The decision about what to include, and what to exclude often turns into a much more challenging process than I would have thought, at first glance.   Posted: 06/07/2021 15:44:53
Damon Williams   Damon Williams
This sparks a very very interesting discussion re: cropping. So, I'm including the original image, and my favorite crop. So, in my very first go, I actually included the runner on the right edge of the frame, becasue I thought it gave context, but because the other runner is chopped off and blurry, he doesn't detract from the subject. I use this technique frequently, but I seem to be the only human alive who appreciates it.

So, I then went to my favorite crop, which has living space, but IMHO   Posted: 06/07/2021 15:48:47
Comment Image
Jane Pittenger   Jane Pittenger
Another option. I cut and pasted the "Puget" from a copy and cropped tight but not quite so tight.
I do like this version of yours better than the one you originally posted   Posted: 06/07/2021 16:17:36
Comment Image
Damon Williams   Damon Williams
I like the looser crop with living space better too, but (I am learning) the sports guys want it tight. Different styles I guess.   Posted: 06/07/2021 18:48:07



Damon Williams   Damon Williams
  Posted: 06/07/2021 15:47:37
Comment Image



John Meiers   John Meiers
Great shot! I like the crop in the main photo. Usually at tracks there is too much background clutter. Windows etc in the background. I also find in this photo there is no need for some blur to suggest motion. The runner is off the ground and clearing a hurdle. Not something a hurdler can pose for. Some motion blur does not detract from the photo either. Nice clear focus. This picture works for me.   Posted: 06/10/2021 22:56:11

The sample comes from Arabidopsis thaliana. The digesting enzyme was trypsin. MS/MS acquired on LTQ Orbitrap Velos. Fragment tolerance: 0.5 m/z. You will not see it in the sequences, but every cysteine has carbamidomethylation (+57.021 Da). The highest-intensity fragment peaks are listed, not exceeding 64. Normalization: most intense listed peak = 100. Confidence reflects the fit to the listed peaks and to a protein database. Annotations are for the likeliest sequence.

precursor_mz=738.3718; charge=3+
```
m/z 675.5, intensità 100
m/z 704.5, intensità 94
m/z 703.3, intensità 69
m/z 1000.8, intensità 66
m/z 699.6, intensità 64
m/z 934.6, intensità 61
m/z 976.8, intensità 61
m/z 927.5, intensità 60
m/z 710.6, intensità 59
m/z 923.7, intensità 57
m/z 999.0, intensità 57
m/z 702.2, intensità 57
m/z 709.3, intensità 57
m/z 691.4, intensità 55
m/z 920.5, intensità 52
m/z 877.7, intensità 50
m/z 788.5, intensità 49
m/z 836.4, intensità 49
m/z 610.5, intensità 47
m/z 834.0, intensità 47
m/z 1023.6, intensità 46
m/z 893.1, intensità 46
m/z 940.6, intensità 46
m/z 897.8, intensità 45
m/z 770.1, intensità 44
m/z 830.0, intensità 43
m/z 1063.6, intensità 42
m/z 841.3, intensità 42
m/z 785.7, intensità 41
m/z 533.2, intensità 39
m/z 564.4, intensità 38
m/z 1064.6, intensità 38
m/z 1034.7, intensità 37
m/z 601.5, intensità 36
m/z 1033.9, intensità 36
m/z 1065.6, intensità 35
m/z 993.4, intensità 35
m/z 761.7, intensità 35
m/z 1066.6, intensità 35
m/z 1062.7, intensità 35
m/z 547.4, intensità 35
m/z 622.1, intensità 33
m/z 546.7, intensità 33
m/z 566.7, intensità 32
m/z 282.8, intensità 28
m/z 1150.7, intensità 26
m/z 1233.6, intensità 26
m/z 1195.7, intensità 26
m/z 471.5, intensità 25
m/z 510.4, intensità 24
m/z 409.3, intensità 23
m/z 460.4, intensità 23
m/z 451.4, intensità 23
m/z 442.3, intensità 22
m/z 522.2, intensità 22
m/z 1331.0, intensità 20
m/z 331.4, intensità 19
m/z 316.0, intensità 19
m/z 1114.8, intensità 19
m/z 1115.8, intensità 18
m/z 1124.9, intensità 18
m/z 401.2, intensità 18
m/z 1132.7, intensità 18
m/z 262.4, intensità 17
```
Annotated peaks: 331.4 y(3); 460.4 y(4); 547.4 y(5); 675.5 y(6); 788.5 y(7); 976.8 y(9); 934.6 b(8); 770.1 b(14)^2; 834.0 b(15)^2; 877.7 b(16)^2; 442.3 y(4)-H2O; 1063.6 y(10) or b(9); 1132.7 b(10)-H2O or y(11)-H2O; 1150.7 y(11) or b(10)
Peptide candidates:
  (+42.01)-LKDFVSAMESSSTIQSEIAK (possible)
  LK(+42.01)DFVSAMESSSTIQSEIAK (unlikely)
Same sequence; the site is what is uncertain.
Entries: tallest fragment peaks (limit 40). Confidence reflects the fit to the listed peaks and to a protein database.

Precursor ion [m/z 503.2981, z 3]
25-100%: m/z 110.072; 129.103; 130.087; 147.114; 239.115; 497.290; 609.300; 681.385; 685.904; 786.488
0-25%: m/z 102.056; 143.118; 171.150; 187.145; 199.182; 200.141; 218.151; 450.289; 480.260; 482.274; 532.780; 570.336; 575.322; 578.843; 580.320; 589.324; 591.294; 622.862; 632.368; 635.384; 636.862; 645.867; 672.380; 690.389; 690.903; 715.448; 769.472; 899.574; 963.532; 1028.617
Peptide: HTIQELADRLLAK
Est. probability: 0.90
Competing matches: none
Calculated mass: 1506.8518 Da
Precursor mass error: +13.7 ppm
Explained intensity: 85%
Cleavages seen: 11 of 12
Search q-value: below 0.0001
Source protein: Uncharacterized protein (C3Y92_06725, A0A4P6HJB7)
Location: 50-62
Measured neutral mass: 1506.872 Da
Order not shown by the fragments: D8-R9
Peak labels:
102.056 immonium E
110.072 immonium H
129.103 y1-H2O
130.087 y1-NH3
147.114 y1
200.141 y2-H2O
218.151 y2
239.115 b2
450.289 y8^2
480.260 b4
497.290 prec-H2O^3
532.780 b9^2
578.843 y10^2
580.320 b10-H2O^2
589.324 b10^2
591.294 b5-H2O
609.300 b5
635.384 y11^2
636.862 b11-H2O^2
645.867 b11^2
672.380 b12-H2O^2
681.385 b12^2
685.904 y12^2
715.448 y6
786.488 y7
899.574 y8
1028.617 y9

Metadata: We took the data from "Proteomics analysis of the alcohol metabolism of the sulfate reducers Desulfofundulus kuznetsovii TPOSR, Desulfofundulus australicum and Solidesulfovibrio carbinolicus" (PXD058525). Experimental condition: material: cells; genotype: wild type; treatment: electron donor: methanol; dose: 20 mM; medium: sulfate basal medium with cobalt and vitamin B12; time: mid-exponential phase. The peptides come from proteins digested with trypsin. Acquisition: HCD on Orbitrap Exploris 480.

Damon Williams   Damon Williams
Thanks John. I think you're right about motion blur not being necessary. In the course of the last couple of months, I've improved my eye at picking out those "dynamic" images and poses that convey motion, even in a crisply frozen image. That's what my mentor (college athletics photographer), was looking for. Truth be told, I think it's easier too. Effectively tracking just a portion of the body (eyes most likely) and ensuring that is in tight focus while allowing other body parts to blur due to speed, would be a lot tough than just freezing everything, and letting me sort it out later. Anyway, just my thoughts...   Posted: 06/11/2021 10:32:51